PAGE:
Ledger Recover Debate: Trust vs Trustlessness in Crypto Hardware Wallets

Intricate blockchain imagery, contrasting light and shadows, cyberpunk art style, tension-filled atmosphere: A scene depicting critical debates over trust and trustlessness surrounding Ledger Recover's recovery phrase backup service, with hardware wallets and encrypted data fragments.

The recent launch of Ledger Recover, a service designed to enable users of the Ledger hardware wallet to back up their secret recovery phrases, has been met with significant pushback from the crypto community. Critics have expressed concerns about the seed phrase leaving the hardware wallet, as Ledger was once considered a trustless service for storing cryptocurrencies. However, Ledger co-founder and ex-CEO Éric Larchevêque has responded to these criticisms, stating that Ledger was never meant to be a trustless solution in the first place.

Ledger Recover offers an Over-the-Air (OTA) firmware update, allowing users to back up their seed phrases via third-party entities. If users choose to opt-in to the service, their recovery phrase fragments will be encrypted and stored by three different parties. In the future, these stored fragments can be used to recover the user’s seed phrase. However, this process has raised concerns among the crypto community about the trustworthiness of the Ledger and its essential service.

In an attempt to address these concerns, Larchevêque posted on Reddit, clarifying that trusting Ledger is a necessary part of using the product. He argued that the Ledger Recover update has no effect on the hardware wallet’s security model and added that his mistake as CEO during his tenure was most likely not explaining the security model thoroughly enough.

Larchevêque stands firm in his belief that the only aspect that has changed is users’ general perspective on trustlessness. He insists that the Recover code in the firmware is not malicious, stating that “Ledger is still safe, there is no backdoor, the Ledger Recover is not a conspiracy, no one will ever force anyone to use Recover.” Trusting Ledger with sharding the seed phrase is just like trusting Ledger when signing a transaction, he added.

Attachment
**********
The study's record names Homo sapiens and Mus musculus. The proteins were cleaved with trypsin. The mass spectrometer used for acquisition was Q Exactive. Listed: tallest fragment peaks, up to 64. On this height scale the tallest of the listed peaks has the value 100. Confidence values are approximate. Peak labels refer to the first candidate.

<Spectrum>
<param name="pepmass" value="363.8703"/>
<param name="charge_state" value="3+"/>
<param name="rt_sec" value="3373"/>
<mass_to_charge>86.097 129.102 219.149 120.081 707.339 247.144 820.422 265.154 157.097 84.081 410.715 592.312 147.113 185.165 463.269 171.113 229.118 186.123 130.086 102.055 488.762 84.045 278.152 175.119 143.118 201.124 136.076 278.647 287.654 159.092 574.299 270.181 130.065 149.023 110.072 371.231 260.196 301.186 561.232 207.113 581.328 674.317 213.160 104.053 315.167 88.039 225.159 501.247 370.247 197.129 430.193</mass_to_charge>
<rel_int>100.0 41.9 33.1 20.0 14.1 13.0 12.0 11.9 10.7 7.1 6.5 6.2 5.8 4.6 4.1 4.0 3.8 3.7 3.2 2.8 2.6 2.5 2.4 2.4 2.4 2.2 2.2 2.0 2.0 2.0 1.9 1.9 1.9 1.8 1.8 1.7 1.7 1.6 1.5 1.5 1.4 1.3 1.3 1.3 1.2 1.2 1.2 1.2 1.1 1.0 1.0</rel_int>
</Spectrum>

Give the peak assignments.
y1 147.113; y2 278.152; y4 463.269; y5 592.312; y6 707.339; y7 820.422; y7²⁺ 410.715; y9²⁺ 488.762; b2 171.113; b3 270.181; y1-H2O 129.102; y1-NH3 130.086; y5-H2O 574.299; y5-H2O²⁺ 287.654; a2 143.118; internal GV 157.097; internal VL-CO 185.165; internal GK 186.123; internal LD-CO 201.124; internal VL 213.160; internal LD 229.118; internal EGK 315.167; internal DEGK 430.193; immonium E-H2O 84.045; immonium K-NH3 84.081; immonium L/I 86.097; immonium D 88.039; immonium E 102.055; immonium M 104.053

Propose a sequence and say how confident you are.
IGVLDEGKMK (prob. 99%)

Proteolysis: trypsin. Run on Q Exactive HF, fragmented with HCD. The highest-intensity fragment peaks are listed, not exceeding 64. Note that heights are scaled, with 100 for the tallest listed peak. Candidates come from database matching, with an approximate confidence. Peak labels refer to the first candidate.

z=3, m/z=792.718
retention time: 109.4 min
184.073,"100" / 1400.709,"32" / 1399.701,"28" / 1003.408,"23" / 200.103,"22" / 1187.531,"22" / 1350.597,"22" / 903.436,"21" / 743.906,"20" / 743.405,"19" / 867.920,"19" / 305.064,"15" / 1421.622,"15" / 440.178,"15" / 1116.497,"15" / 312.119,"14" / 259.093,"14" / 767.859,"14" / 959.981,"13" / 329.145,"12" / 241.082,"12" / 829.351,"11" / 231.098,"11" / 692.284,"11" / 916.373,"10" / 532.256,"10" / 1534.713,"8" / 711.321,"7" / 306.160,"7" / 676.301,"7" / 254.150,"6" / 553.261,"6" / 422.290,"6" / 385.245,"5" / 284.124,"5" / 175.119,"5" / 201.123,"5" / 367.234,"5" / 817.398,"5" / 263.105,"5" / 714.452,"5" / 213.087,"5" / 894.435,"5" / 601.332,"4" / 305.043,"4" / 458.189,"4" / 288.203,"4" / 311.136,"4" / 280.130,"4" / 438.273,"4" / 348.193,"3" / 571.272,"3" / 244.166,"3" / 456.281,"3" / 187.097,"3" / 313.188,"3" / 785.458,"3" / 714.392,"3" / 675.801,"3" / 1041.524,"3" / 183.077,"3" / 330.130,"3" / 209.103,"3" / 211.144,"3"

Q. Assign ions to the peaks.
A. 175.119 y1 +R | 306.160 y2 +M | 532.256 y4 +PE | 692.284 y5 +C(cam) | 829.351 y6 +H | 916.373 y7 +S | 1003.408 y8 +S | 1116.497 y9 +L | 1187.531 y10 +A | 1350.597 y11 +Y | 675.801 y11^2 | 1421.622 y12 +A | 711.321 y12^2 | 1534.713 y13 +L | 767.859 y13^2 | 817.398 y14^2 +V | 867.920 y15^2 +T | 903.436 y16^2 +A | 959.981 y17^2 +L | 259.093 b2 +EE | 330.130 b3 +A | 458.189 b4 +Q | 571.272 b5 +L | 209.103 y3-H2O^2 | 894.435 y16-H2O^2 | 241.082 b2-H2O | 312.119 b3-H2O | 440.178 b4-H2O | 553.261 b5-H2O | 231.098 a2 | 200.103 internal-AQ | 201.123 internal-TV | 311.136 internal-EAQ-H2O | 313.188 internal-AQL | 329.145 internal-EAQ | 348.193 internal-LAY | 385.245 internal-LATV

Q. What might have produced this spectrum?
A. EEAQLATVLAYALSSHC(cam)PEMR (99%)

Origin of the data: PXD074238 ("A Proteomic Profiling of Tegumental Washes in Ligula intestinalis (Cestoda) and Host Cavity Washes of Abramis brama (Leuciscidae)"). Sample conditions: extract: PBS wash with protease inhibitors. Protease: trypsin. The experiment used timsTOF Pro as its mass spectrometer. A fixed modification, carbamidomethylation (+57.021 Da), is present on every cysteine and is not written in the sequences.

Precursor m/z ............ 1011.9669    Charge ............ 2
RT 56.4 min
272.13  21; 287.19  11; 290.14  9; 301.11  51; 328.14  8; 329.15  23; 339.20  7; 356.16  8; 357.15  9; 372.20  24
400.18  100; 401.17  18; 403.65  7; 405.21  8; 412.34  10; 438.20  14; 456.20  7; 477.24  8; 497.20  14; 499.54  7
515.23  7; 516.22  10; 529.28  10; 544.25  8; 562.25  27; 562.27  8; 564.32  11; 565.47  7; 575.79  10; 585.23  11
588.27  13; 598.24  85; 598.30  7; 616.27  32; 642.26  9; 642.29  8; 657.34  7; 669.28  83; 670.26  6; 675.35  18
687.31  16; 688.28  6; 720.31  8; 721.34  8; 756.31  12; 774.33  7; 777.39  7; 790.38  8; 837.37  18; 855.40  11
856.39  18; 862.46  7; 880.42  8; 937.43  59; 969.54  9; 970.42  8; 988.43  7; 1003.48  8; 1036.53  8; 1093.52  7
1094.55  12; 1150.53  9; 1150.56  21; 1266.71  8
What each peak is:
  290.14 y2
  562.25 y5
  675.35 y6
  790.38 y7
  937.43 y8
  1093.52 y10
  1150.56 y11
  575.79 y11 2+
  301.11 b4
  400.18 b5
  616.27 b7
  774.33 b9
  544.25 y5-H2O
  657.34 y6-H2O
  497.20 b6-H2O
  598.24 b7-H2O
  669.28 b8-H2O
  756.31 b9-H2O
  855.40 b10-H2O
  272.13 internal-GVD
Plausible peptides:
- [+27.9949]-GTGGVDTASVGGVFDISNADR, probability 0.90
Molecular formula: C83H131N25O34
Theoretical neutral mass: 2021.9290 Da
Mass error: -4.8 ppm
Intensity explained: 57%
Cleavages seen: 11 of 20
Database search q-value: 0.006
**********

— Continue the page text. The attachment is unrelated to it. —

When addressing a user recommendation about having two different firmware to address ‘backdoor’ concerns, Larchevêque expressed his belief that this would not change anything, and that such a move would be saddening for him personally.

Interestingly, as Ledger faces scrutiny on the rollout of this firmware update, competing hardware wallet provider GridPlus has decided to open-source its firmware for users. This move highlights the importance of trust in the crypto hardware world, as more users strive to find reliable and secure options for storing their cryptocurrencies.

The debate surrounding Ledger Recover raises the question of whether trust should be a necessary part of utilizing crypto hardware wallets. With some users showing a desire for trustlessness while others are willing to place their trust in select entities, the industry will likely witness similar discussions and debates in the future as new products and services are released.

Source: Cointelegraph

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